For example, if a principal's major goal is to increase by 10 percent the number of students in all grades who are demonstrating mastery of English language arts standards, then he will map out the quarterly and monthly interim assessment results required to achieve this ambitious target. He will also plan for major instructional milestones, such as the implementation of a new teaching technique and the professional development teachers would need to support the goal.
For the steps that need to happen in the first few weeks or months of school, the principal creates weekly or daily task lists (e.g., to set the Leadership Team meeting calendar, to create the lesson plan for the first professional development session, or to purchase new textbooks). Though these detailed plans may change, they are useful for keeping the principal and the school on the track to success.
The principal transfers major goals and milestones to public calendars that are posted throughout the school and shared with students, teachers, and families. These public calendars are distinct from traditional academic calendars. They include explicit goals related to student and adult learning, which are tied to detailed plans for adult professional development as well as the data-driven cycle of inquiry (i.e., assessment, analysis, and action, including reteaching and re-assessment). The principal updates the public calendars regularly with benchmark data, including evidence of student mastery of academic standards or other metrics, such as attendance. This allows all members of the school community to track progress toward goals, building a sense of public accountability and urgency around the effective use of time.
Armes notes, "On any given day, when a million other things are happening around the school, the principal can point to the calendar and say, 'I understand that these other things are important, but here are the ambitious goals we've set for ourselves and the time we have to accomplish them. Let's focus'."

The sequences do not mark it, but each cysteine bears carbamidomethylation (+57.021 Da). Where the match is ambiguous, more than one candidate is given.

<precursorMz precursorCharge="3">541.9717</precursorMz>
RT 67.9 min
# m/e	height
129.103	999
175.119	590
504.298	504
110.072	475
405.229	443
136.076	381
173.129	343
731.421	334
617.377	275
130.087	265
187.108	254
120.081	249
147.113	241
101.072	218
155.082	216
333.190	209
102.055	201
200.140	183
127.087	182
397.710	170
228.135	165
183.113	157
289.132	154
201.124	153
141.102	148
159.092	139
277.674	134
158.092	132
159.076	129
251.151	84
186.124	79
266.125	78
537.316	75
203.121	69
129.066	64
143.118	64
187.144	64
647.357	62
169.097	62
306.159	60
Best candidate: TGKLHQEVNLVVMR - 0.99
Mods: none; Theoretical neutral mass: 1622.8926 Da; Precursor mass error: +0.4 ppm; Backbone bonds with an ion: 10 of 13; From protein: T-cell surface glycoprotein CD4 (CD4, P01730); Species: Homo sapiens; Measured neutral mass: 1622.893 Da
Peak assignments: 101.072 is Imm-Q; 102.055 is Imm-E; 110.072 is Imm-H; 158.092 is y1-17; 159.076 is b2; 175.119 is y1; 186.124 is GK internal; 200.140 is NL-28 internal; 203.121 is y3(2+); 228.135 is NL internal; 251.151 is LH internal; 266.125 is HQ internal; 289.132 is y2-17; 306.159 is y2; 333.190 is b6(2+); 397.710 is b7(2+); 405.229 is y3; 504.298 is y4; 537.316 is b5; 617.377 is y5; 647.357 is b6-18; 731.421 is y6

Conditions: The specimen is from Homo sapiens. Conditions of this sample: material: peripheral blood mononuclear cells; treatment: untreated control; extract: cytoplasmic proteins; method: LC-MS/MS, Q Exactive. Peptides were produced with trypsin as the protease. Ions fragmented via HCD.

Leveraging the Schedule to Increase Learning Time
A careful examination of all the relevant data, including progress toward annual goals, is also a crucial step for principals when planning the schoolwide schedule.
"Principals sometimes forget this step," Armes says. "They think of schedules as quick, technical fixes that are fairly universal. But schedules need to be based on what the groups of students and teachers in your school really need to be spending their time on, and only the data can tell you that."
It's often at this step that effective principals consider lengthening the school day, but whether they choose to pursue that path or not, every moment of time is planned with great care and often surprising creativity.
For example, many of our highest-gaining principals are very thoughtful about transitions between classes and add 1–3 minutes of instructional time by creating more orderly, supervised spaces. Others use breakfast or lunchtime for fun and joyful—but still educational—learning games to reinforce lessons. Others redirect resources to pay for after-school time for students who need more targeted interventions. Some trade off small amounts of student learning time for adult professional development and teacher team meetings, wagering that more effective teaching can make up for that lost hour each week. Many effective principals extend the learning periods for literacy and numeracy and broaden them to include other content-area teachers.
Leadership related to the use of time is at heart a matter of careful, advanced planning and the flexibility to match the use of time to student and teacher learning needs identified by data gathering. The principal must also exhibit resilience and relationship-building with key stakeholders to stick to those plans, despite the many other directions in which educators are constantly pulled. These elements of personal leadership will be the subject of our final column for this series, which will detail how one principal has exercised them throughout her work to dramatically improve outcomes for students.
Ben Fenton is a cofounder and chief strategy and knowledge officer for New Leaders for New Schools.